You're probably thinking “Vivandière... must be French!” And, yes, the term can be traced to the French Zouave regiments in the Crimean War (1853-1856). But you might also be wondering “okay, so who were they and why do they matter?” Well, we’ve got answers!
During the Crimean War, vivandières — also referred to as “cantinieres” — travelled with regiments, selling spirits and other comforts while also tending to the sick and wounded. Only a few years later and thousands of miles away, many local militia regiments in the United States adopted the “Zouave” name, wore vivid uniforms and welcomed a "daughter of the regiment" into their ranks. This alternate moniker for vivandières arose because she was typically the young daughter or wife of an officer.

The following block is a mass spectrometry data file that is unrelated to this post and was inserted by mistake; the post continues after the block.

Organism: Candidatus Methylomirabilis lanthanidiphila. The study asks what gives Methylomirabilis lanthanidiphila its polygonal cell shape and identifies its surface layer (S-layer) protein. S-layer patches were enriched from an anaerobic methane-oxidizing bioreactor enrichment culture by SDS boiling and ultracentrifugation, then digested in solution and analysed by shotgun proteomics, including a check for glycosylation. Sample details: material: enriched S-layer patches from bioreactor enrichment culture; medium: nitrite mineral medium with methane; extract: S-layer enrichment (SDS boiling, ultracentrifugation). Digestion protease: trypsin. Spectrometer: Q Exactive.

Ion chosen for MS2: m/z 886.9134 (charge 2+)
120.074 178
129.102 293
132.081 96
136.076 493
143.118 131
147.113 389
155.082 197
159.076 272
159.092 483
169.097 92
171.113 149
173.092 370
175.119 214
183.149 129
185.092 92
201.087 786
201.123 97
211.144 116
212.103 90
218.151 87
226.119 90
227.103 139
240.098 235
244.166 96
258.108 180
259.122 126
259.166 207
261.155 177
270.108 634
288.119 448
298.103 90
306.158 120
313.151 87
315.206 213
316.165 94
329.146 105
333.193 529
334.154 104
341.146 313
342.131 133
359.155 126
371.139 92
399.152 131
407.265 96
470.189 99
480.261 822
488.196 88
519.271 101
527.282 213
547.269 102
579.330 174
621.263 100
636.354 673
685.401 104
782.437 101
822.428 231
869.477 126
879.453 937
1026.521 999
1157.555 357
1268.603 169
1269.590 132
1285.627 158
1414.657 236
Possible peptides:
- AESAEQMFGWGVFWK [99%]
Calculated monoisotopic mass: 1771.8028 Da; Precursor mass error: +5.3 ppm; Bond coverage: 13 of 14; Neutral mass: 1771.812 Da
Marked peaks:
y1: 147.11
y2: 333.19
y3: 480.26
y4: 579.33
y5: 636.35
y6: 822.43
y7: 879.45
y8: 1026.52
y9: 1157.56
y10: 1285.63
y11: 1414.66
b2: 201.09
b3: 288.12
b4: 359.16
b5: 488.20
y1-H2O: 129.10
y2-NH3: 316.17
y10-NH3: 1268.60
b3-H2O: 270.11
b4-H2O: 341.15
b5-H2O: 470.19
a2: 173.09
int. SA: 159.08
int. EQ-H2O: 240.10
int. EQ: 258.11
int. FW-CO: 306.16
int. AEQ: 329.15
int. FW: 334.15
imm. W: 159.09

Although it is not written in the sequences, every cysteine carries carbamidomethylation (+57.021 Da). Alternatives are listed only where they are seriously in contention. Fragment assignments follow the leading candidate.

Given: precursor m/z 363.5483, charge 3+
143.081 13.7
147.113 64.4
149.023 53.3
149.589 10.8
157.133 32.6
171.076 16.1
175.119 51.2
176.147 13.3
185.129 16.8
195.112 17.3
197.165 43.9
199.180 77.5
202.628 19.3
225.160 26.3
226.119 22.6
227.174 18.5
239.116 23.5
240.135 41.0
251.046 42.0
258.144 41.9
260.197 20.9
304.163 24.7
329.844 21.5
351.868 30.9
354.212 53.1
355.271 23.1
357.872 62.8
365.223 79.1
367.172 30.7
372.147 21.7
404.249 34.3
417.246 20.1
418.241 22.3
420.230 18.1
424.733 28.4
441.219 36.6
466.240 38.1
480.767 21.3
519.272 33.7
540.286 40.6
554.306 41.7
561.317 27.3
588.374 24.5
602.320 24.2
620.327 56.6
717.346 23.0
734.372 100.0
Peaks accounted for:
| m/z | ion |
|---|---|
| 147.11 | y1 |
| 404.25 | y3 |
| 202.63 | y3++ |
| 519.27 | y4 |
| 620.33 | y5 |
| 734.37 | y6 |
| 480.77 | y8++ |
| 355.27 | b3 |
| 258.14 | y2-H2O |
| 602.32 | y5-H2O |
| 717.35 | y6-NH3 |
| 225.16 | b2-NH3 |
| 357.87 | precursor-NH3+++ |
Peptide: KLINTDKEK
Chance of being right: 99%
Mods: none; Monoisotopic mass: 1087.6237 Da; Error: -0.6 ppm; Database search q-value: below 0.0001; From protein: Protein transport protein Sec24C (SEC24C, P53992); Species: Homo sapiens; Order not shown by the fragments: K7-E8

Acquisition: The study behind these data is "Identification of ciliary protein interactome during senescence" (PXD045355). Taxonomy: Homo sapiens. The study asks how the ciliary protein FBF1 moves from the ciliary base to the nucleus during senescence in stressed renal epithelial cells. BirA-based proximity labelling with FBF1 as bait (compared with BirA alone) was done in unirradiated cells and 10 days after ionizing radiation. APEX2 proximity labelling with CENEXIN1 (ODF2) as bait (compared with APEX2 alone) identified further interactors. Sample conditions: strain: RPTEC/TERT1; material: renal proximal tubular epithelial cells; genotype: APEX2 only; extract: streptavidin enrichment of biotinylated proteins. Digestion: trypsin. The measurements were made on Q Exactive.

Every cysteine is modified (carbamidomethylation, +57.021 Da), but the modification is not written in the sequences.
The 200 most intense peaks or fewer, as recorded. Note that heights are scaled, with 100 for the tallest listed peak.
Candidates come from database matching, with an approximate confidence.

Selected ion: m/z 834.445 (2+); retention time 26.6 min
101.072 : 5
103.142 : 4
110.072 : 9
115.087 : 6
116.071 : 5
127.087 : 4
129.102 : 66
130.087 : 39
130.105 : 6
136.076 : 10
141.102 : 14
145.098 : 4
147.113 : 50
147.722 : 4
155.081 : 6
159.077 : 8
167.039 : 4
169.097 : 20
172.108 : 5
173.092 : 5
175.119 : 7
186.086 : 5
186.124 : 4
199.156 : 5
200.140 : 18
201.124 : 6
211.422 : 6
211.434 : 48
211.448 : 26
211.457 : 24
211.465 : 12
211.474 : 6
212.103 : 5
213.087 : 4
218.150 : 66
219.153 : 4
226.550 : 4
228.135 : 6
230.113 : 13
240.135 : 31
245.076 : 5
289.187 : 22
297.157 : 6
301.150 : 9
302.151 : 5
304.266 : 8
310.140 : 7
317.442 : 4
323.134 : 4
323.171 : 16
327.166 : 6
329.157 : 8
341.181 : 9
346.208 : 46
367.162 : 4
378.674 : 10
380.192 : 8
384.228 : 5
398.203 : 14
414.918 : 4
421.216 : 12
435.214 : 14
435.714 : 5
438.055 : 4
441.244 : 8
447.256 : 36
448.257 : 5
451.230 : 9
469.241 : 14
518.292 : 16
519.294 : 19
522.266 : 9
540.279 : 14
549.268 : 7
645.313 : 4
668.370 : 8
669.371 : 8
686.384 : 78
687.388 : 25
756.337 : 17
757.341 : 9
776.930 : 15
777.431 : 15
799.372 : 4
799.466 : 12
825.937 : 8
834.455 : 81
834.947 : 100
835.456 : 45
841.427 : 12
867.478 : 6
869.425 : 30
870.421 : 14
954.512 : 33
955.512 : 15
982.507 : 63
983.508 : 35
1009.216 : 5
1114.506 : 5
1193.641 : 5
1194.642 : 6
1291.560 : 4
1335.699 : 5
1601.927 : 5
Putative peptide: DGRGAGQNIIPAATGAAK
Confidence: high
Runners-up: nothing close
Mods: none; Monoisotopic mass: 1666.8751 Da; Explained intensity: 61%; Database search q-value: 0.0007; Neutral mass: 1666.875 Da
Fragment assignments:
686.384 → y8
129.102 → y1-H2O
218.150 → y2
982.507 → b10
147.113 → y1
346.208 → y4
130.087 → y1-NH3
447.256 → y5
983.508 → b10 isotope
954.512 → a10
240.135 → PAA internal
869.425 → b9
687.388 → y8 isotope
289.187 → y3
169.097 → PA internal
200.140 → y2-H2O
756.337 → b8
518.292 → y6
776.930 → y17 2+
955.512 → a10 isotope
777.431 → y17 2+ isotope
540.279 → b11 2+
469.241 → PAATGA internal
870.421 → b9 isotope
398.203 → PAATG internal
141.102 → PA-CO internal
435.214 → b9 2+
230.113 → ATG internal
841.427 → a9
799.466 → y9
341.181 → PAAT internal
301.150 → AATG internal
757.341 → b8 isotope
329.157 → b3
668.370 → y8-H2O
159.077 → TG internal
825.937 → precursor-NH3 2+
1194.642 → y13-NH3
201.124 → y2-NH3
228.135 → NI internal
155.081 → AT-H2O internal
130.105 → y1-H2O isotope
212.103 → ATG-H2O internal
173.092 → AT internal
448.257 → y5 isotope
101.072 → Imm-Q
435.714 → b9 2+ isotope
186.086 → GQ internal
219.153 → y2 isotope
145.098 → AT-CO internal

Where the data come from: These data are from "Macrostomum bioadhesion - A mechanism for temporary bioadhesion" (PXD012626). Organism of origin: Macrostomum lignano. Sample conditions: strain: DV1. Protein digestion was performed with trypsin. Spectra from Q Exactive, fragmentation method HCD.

At the Civil War’s outset, Zouave regiments fought with both the Union and Confederate armies. Vivandières continued to carry libations to soldiers and were commonly seen with canteens worn on shoulder straps. Uniforms varied from regiment to regiment, but they commonly donned a knee-length skirt worn over full trousers, a tunic or jacket, and a hat, along with military trim or a designation of sorts. But don’t let their feminine skirts be mistaken as a sign of fragility!
Many vivandières proved to be fierce and determined as they tended to soldiers’ needs on the battlefield, not only through the drink carried in their canteens. While not part of the fighting force, these women charged into action when soldiers were in need of medical care, at times, weaving through the chaos of battle to tend to those dangerously wounded. It was a risk they were willing to take — many armed themselves, a few earned honors, and some even became prisoners of war. They made it their mission to make war as bearable as could be for the soldiers.
Keep reading for the stories of Marie Tepe, Annie Etheridge and Sarah Taylor — three valorous vivandières.